The U.S. Securities and Exchange Commission (SEC) announced that it has filed a subpoena enforcement action against St. James Holding and Trust Investment Company and its trustee, Jeffrey James. It is explained that the regulator has initiated an investigation against potential pump-and-dump scheme “in the stock of Cherubim Interests, Inc., among other penny-stock companies.”
"Based on its ongoing, nonpublic investigation, the SEC has reason to believe that to 'pump' its stock price, Cherubim issued false public statements in January 2018 claiming that the company had executed a $100,000,000 financing commitment to launch an initial coin offering (ICO) for St. James Trust. After Cherubim's stock price and trading volume increased on this news, certain individuals associated with the company may have 'dumped' their overvalued Cherubim stock for significant profits," SEC explained in an official statement.
The agency also said it issued subpoenas to the St. James Trust and James in June 2018. The regulator asked to prepare documents related to the public statements of Cherubim in January 2018 about the St. James Trust and its ICO, as well as any agreements between the St. James Trust, James, and Cherubim. The SEC also repeatedly tried to contact James, extended the deadline for answering to the subpoenas, but no feedback was received.
Recall that the SEC suspended trade in shares of Cherubim Interests Inc., PDX Partners Inc., and Victura Construction Group Inc., announced the acquisition of assets related to cryptocurrency and blockchain assets in February of this year. Then the regulator explained that the companies published very similar press releases, which refer to the acquisition of assets from the division of a private investor’s subsidiary. In addition, Cherubim has additionally announced plans for an initial coin offering (ICO).
As a result, SEC suspended trading in securities of companies and reminded investors that many organizations today are trying to manipulate the course of their shares through announcements about the expansion of activity in the field of distributed ledger technology. The regulator urged investors to be especially attentive to joint-stock companies that are changing their orientation towards new trends, including cryptocurrency, blockchain or ICO.
Now, the financial regulator suspects Cherubim of participation in the pump-and-dump scheme. This is one of the classic scam schemes on exchanges, which appeared long before the emergence of cryptocurrencies. It lies in the fact that the owner of the asset artificially raises its value in order to sell as expensive as possible. After the initiator of the scheme “dumps” its share, the value of the asset collapses and investors lose their money. The SEC regularly discloses such cases in the traditional stock market. This practice was banned in the U.S. in the 1930s. Then the traders bought and sold shares from each other, raising the price and creating the appearance of demand, and then dumped them to ordinary investors. Now the turn has reached the crypto industry.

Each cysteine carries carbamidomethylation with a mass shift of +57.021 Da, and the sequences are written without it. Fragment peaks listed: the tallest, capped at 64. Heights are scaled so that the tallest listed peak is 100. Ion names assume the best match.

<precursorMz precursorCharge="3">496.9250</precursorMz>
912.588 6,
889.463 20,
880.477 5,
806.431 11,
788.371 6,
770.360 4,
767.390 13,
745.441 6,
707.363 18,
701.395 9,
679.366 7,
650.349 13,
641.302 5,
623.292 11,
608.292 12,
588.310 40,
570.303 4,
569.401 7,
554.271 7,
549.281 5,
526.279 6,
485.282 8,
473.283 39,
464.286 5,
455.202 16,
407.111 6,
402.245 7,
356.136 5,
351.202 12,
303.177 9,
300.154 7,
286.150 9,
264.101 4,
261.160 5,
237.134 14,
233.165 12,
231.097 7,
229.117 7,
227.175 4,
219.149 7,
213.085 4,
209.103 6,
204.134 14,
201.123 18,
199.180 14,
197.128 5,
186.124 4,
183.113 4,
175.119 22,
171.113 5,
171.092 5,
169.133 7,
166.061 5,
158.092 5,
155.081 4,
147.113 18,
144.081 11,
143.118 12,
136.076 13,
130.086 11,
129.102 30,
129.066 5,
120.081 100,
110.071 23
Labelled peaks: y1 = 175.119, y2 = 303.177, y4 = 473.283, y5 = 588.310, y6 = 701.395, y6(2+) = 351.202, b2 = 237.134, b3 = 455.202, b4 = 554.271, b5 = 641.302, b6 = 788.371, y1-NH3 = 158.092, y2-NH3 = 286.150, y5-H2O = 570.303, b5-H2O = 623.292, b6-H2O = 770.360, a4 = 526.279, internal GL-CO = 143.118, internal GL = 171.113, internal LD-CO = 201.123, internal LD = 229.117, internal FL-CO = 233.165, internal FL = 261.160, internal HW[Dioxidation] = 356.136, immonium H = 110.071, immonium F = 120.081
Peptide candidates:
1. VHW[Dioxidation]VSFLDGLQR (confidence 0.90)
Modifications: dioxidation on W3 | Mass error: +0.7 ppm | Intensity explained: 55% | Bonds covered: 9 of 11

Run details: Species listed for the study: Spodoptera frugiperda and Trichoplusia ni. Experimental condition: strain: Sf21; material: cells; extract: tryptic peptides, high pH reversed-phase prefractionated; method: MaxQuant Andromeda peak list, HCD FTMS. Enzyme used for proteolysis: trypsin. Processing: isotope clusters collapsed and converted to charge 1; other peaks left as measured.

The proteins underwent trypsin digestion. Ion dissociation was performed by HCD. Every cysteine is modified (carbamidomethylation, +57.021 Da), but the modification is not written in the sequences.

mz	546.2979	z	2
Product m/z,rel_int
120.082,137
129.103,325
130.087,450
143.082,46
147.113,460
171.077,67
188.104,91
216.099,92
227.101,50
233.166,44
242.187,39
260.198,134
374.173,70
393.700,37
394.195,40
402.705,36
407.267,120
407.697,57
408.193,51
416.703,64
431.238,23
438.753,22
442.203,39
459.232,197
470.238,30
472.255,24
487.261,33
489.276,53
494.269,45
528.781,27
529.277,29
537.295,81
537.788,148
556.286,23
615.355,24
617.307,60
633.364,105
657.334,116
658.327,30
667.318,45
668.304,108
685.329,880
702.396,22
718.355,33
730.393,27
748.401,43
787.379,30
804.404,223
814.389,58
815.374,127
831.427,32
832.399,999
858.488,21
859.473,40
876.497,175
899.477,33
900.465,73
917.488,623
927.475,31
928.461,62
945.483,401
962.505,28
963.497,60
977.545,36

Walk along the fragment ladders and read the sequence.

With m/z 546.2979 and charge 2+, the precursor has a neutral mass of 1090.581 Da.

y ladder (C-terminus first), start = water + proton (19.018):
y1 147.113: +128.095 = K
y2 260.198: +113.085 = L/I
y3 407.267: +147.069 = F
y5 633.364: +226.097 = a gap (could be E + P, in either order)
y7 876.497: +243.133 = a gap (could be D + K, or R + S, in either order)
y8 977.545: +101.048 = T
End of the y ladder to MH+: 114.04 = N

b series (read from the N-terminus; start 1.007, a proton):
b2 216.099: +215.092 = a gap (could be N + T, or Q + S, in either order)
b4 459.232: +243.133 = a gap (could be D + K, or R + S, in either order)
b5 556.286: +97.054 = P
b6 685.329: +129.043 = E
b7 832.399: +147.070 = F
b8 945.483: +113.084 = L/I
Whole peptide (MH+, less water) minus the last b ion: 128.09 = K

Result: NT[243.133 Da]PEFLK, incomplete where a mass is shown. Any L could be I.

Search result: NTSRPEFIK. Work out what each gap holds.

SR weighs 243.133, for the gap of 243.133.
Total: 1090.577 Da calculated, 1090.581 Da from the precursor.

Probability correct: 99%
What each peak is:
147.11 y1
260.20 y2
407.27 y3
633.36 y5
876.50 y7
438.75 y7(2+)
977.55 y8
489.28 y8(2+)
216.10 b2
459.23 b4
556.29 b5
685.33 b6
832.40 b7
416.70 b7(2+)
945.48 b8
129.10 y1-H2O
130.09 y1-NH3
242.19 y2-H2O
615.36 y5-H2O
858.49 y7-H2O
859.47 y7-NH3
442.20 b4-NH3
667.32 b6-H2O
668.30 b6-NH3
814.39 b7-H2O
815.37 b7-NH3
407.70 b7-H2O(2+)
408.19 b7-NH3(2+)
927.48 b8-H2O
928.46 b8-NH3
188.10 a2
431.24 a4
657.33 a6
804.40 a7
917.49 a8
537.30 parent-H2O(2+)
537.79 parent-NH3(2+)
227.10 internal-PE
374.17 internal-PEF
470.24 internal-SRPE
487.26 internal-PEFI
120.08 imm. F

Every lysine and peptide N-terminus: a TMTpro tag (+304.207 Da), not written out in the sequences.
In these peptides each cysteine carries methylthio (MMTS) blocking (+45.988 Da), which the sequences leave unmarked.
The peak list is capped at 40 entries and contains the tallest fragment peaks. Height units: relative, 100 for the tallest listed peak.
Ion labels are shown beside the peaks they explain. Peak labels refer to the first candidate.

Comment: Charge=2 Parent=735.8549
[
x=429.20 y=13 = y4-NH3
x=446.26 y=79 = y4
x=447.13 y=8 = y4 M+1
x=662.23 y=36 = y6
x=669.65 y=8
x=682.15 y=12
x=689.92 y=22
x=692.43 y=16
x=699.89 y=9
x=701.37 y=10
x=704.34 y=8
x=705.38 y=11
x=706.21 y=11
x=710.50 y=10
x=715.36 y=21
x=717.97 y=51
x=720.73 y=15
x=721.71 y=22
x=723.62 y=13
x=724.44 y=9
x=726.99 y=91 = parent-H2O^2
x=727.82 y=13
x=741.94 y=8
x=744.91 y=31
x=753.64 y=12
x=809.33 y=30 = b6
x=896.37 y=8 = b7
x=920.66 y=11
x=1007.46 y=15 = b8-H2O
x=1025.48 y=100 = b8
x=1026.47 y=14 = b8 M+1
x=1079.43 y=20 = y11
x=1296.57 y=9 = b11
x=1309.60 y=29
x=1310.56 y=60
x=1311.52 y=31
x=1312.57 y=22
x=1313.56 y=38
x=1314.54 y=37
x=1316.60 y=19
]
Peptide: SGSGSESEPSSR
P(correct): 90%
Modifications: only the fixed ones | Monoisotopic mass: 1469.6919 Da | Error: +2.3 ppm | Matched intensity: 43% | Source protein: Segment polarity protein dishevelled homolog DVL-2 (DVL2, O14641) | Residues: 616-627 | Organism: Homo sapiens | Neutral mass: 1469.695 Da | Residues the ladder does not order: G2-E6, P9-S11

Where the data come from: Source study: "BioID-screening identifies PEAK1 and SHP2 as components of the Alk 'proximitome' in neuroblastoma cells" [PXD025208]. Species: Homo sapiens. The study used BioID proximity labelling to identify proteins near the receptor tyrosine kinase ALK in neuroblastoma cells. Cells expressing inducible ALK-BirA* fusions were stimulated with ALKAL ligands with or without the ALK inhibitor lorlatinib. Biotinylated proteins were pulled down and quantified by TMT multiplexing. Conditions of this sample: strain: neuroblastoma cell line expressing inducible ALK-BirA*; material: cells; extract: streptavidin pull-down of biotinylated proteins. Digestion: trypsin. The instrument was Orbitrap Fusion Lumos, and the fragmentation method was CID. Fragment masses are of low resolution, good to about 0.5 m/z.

In the traditional stock market, pump-and-dump typically use low-priced, low-capitalized, low-priced securities from small companies. Such assets can be bought cheaply, and for a sharp rise in value, it is enough to attract a relatively small number of investors. To create an increased demand, they use fake positive news, false financial statements and plums of insider information about the imminent increase in the price of shares of a company.
SEC believes that Cherubim could act on a similar basis in this case. And after the price of the Cherubim and the volume of trades increased due to the news that the company had fulfilled a financing commitment of $100,000,000 to launch an ICO for St. James Trust, some individuals associated with the company, may lose their overvalued Cherubim shares for a substantial profit. However, the regulator emphasizes that it’s not concluded that anyone has violated securities laws.
It is worth noting that over the past year, the SEC has strengthened its control over the crypto market. For example, in September, the regulator filed its lawsuit against TorkenLot. The agency claims that from July 2017 to March 2018, a company called TokenLot worked as a broker, buying cryptocurrencies on ICO, and then selling it to retail buyers for the profit. Also last month, the SEC initiated an investigation against Crypto Asset Management (CAM). The company managed the Crypto Asset Fund (CAF), a joint investment instrument formed with the goal of investing in digital assets. According to the CAM, more than $3.6 million were raised over the period from August 1 to December 1 last year. CAM not only did not register the Crypto Asset Fund as an investment company but also spread false information that they are the first regulated cryptocurrency fund in the U.S.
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